Clara Barton Facts, Founder of the American Red Cross

No list of famous nurses would be complete without including Clara Barton. Her name is synonymous with the American Red Cross, but she played a very important role in caring for the sick and wounded in the Civil War as well. In spite of a difficult childhood or perhaps because of it, she became a woman who felt very strongly about the welfare of others and was an important force in supplying the means for their care.

Biography - The Life of Clara Barton

Clarissa Harlowe Barton was born on Christmas Day, 1821, in Oxford, Massachusetts,the youngest of five children. Her father, a Revolutionary War veteran, was very active in the Universalist church. She remembers the church as being very stern, cold and devoid of comfort. Her mother was emotionally unstable with sudden periods of anger and rage, so her older sister, Dolly, cared for her. When Clara was six, Dolly had a mental breakdown, so once again, Clara lost a mother figure. Another sister took over her care, but because of her uncertain family life, Clara became very sensitive and shy.

In spite of her many problems, Clara learned to make the best of her situation. Her sisters taught her to read at an early age and a brother taught her mathematics. At the age of eight, she was sent away to school. Even though she was advanced academically, she was socially immature and soon returned home.

When Clara was 11, a family incident occurred that probably changed her entire life. Her brother was severely injured and not expected to live. For the next two years, Clara spent most of her waking hours nursing him back to health. After he recovered, she found that she became anxious and depressed because of the sense that no one needed her. This characteristic followed her throughout her life.

After a long and varied career, she died of pneumonia in 1912 at the age of 90.

Clara Barton's Career

By the time Clara was in her late teens, her family decided that she should teach school to combat her shyness. Even though the idea frightened her, she took a position at a district school and became quite successful. She taught for ten years before furthering her own education at the Clinton Liberal Institute in New York. After that, she started the first free public school in New Jersey. It was so successful that it was enlarged and additional teachers hired, but in spite of Clara’s leadership, a man was brought in to head the school at a much greater salary than she was earning. Resentful and angry, she moved to Washington, D.C.

While in Washington, Clara was hired as the first woman clerk in the patent office and paid as well as a man. However, she was not treated well and soon had an unrealistic workload that probably contributed to her becoming ill with malaria. After a period of recuperation, she returned to the patent office as a temporary employee with low pay but was satisfied because she believed she was paving the way for women in government.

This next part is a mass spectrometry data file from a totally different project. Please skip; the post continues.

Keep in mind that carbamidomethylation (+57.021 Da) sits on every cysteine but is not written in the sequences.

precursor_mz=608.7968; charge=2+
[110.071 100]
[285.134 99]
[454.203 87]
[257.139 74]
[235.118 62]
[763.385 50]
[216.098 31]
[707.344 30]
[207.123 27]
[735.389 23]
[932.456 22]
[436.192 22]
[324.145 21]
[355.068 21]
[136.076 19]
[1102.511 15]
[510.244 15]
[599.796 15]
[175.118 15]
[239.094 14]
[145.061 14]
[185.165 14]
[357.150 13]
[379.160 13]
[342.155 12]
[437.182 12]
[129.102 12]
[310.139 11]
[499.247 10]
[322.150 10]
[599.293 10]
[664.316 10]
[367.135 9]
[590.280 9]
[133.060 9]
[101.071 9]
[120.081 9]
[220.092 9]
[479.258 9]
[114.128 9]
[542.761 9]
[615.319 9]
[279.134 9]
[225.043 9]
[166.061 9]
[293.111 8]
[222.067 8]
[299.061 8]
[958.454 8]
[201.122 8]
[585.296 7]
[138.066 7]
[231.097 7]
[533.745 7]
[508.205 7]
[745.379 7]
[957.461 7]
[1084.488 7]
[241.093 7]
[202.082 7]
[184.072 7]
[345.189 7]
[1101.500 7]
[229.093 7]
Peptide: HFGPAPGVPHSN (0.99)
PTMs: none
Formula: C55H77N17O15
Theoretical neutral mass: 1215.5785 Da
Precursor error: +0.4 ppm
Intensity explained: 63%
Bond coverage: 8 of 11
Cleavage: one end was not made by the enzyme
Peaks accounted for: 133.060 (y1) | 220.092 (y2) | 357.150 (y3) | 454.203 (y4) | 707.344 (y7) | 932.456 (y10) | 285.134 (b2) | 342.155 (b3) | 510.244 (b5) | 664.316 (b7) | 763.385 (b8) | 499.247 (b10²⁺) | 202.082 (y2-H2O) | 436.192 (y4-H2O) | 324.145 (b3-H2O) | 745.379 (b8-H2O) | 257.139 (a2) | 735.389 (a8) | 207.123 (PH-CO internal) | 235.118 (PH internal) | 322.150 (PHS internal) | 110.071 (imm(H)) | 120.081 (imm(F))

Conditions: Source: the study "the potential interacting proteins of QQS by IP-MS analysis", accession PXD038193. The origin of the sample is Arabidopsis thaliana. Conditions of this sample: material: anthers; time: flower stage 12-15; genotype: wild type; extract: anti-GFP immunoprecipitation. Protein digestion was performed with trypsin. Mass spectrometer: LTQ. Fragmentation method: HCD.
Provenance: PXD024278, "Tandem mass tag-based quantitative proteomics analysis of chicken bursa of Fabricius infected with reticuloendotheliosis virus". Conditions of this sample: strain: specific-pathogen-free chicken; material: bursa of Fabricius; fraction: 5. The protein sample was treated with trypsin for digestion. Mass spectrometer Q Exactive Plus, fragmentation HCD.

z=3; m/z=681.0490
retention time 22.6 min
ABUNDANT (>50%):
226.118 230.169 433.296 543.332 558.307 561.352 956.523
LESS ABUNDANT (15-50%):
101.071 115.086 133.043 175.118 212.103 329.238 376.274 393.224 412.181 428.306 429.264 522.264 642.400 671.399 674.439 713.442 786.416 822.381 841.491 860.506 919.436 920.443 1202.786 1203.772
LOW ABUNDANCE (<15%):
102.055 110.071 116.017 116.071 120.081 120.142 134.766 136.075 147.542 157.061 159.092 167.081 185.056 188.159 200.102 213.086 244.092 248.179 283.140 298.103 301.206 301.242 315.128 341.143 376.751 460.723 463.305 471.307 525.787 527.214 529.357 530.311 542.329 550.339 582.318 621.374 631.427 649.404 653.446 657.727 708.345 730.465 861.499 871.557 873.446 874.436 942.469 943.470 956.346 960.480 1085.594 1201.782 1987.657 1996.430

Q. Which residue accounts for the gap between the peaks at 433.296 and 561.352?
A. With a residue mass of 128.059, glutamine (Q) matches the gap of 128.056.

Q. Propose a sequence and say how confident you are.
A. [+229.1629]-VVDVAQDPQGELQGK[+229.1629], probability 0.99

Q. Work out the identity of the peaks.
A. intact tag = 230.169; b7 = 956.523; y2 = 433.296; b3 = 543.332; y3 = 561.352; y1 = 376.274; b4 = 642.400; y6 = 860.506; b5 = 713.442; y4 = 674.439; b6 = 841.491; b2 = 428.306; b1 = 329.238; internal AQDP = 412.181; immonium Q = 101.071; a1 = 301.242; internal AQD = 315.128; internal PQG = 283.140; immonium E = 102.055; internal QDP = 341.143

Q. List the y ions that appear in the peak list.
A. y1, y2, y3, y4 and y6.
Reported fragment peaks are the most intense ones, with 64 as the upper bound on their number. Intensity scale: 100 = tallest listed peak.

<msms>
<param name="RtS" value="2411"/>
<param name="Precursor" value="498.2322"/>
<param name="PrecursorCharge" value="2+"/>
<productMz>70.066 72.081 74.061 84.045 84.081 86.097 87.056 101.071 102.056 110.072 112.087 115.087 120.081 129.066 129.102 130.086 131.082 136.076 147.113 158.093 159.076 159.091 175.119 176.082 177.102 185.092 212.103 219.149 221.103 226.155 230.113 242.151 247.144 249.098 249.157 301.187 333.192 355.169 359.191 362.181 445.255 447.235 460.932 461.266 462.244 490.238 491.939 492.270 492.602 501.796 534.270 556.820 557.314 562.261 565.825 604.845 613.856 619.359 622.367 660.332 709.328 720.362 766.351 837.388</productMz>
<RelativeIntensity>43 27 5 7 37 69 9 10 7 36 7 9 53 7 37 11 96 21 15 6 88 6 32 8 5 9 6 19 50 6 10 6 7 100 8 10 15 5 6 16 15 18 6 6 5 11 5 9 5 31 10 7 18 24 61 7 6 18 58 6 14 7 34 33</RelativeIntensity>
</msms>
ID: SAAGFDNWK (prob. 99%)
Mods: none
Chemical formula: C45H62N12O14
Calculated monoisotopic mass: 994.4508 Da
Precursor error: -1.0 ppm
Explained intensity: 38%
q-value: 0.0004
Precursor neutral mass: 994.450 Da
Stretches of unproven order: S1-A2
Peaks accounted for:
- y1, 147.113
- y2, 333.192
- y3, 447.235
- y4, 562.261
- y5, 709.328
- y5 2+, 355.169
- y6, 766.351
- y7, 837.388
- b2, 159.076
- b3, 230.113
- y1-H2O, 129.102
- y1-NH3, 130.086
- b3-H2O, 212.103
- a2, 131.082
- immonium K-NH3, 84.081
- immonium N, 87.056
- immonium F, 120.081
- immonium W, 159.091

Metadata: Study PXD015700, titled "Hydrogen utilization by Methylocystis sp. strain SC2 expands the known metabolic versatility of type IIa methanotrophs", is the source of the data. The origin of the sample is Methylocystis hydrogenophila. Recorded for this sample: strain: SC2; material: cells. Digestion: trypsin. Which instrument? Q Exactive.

It was not until the Civil War that Barton found her true passion. Caring for the wounded and organizing the collection of food, supplies and clothing satisfied her need to help others. The time she worked for the government gave her contacts she needed, and her teaching experience gave her the structure to be an effective leader. She spent the early years of the war in Washington but later took supplies and tended the wounded in field hospitals. She referred to be on the battlefield rather than in Washington hospitals or supply depots.
After the war, President Lincoln assigned Clara the task of locating missing prisoners of war. When this work was completed, she embarked on a two-year speaking tour lecturing on Work and Incidents of Army Life. This provided income and caused her to be very well known throughout the United States.

Clara Barton's Nursing Legacy

The American Red Cross is Clara Barton’s legacy. Vacationing in Europe when the Franco-Prussian War started, she offered to help the International Red Cross that was formed by the Geneva Convention. Her leadership was so impressive that she was encouraged to organize the American Red Cross when she returned home. It seems as if her whole life led up to that moment.

Ill health forced her to live as an invalid for three years after her return to the United States, but finally, in 1877, she was able to travel to Washington. After much work on her part, the Red Cross was finally formed in 1881. It was not without its problems and struggled for years to stay alive. Some of these problems were caused by Barton’s unique personality and inefficient style of administration. However, in spite of the controversy surrounding the organization, for over 20 years it provided crucial services for many national emergencies.

In 1893, Clara called a national convention and the Red Cross was reorganized and renamed the American National Red Cross. In 1900, she moved the headquarters from Washington to her own property in Glen Echo, Maryland and retained the presidency until 1904.

Because of just one woman, Clarissa Barton, who needed to help people, the United States has a national organization that provides emergency and disaster relief whenever needed.